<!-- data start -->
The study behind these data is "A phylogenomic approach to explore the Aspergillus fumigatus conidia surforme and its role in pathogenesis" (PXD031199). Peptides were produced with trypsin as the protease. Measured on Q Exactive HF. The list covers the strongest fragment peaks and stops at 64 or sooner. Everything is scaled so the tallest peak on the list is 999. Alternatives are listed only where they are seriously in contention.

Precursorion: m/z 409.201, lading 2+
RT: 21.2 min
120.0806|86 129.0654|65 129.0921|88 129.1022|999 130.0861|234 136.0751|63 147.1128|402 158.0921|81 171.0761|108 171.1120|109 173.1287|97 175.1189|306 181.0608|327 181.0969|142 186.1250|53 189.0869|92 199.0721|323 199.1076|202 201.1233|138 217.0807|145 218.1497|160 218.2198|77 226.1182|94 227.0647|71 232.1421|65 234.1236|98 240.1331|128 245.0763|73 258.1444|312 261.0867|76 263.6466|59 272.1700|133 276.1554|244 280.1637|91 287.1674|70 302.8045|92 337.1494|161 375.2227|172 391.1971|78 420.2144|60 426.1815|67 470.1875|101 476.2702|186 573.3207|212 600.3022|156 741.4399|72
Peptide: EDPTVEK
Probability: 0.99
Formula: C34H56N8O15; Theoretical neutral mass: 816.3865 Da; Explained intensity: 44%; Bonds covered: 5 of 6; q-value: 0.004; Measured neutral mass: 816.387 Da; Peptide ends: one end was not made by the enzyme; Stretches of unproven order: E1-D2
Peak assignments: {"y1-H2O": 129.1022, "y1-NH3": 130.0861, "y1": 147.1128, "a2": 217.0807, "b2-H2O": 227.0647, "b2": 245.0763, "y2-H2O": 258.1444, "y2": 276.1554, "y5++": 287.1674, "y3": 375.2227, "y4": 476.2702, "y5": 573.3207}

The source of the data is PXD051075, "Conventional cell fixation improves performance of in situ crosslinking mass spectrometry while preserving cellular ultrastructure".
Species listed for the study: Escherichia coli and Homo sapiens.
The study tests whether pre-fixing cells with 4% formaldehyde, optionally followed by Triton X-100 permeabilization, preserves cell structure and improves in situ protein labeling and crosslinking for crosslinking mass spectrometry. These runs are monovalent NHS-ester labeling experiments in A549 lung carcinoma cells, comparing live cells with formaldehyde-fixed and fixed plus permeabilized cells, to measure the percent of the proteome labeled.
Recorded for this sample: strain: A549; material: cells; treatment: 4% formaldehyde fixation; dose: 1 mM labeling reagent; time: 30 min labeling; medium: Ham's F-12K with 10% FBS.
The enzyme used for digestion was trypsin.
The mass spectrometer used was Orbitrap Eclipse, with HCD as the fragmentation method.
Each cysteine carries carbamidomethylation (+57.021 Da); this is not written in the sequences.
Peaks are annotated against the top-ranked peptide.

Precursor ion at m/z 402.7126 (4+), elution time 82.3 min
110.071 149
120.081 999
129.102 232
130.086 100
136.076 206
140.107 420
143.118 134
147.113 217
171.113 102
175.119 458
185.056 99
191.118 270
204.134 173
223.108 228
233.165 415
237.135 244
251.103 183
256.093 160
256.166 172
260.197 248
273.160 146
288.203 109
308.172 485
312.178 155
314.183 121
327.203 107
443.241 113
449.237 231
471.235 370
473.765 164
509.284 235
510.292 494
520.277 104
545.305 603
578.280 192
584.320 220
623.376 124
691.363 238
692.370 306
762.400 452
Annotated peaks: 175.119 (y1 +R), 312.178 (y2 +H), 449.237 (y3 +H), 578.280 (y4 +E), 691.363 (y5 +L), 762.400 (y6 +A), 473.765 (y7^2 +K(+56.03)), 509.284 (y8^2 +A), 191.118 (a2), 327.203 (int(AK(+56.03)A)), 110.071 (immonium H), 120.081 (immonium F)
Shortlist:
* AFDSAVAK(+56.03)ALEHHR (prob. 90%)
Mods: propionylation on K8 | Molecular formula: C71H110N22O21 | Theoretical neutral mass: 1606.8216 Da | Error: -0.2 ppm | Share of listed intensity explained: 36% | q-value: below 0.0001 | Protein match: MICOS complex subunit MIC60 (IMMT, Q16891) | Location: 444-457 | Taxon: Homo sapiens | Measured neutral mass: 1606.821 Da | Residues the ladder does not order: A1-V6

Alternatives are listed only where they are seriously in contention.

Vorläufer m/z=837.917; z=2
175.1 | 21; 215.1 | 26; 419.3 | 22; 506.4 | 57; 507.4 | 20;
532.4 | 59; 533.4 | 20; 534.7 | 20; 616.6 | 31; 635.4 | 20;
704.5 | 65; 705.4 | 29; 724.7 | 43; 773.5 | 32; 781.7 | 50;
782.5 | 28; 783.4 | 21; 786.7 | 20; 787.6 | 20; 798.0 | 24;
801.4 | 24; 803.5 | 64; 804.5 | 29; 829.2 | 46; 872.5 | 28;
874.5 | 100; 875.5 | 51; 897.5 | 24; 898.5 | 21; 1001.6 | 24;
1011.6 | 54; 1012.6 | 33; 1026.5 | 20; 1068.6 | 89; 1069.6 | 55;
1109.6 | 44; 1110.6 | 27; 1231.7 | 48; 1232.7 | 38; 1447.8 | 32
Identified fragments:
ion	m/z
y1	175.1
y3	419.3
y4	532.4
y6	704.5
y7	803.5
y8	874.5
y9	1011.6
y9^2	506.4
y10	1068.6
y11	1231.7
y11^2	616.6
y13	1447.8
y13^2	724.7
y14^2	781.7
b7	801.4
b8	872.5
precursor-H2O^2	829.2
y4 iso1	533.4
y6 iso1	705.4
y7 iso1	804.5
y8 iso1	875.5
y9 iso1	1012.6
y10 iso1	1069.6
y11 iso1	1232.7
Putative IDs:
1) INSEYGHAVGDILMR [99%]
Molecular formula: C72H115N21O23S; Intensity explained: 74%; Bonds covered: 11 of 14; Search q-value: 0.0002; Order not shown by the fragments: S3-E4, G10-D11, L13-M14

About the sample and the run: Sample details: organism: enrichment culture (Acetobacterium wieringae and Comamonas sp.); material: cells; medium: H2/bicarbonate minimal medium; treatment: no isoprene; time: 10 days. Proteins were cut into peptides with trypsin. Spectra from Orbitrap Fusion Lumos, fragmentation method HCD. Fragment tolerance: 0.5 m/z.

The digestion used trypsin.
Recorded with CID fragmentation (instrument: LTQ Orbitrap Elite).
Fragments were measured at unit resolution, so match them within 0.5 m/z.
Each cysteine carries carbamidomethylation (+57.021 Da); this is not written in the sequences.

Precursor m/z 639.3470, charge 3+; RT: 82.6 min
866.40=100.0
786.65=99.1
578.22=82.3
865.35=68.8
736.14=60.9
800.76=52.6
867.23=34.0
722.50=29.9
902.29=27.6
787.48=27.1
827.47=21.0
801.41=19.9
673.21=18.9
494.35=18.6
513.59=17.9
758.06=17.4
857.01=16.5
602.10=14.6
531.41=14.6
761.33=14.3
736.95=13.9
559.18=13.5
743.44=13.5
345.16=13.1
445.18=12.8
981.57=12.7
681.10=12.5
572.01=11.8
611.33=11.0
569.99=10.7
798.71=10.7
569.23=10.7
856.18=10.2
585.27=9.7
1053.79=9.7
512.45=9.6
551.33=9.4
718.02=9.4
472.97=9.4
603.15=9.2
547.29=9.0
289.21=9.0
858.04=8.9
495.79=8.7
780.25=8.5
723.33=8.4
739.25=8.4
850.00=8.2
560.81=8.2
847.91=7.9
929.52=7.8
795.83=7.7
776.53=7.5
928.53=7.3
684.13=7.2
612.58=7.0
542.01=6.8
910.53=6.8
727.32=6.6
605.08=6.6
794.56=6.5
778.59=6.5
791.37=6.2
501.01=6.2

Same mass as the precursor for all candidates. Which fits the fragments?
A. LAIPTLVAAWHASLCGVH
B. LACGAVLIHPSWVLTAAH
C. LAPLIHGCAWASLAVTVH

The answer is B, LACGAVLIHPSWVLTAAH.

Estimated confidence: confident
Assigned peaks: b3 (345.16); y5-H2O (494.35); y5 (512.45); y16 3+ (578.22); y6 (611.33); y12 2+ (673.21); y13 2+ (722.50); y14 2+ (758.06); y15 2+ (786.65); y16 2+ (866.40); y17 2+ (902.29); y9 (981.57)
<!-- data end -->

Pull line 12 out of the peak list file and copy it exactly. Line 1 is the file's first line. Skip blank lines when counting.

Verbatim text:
Recorded for this sample: strain: A549; material: cells; treatment: 4% formaldehyde fixation; dose: 1 mM labeling reagent; time: 30 min labeling; medium: Ham's F-12K with 10% FBS.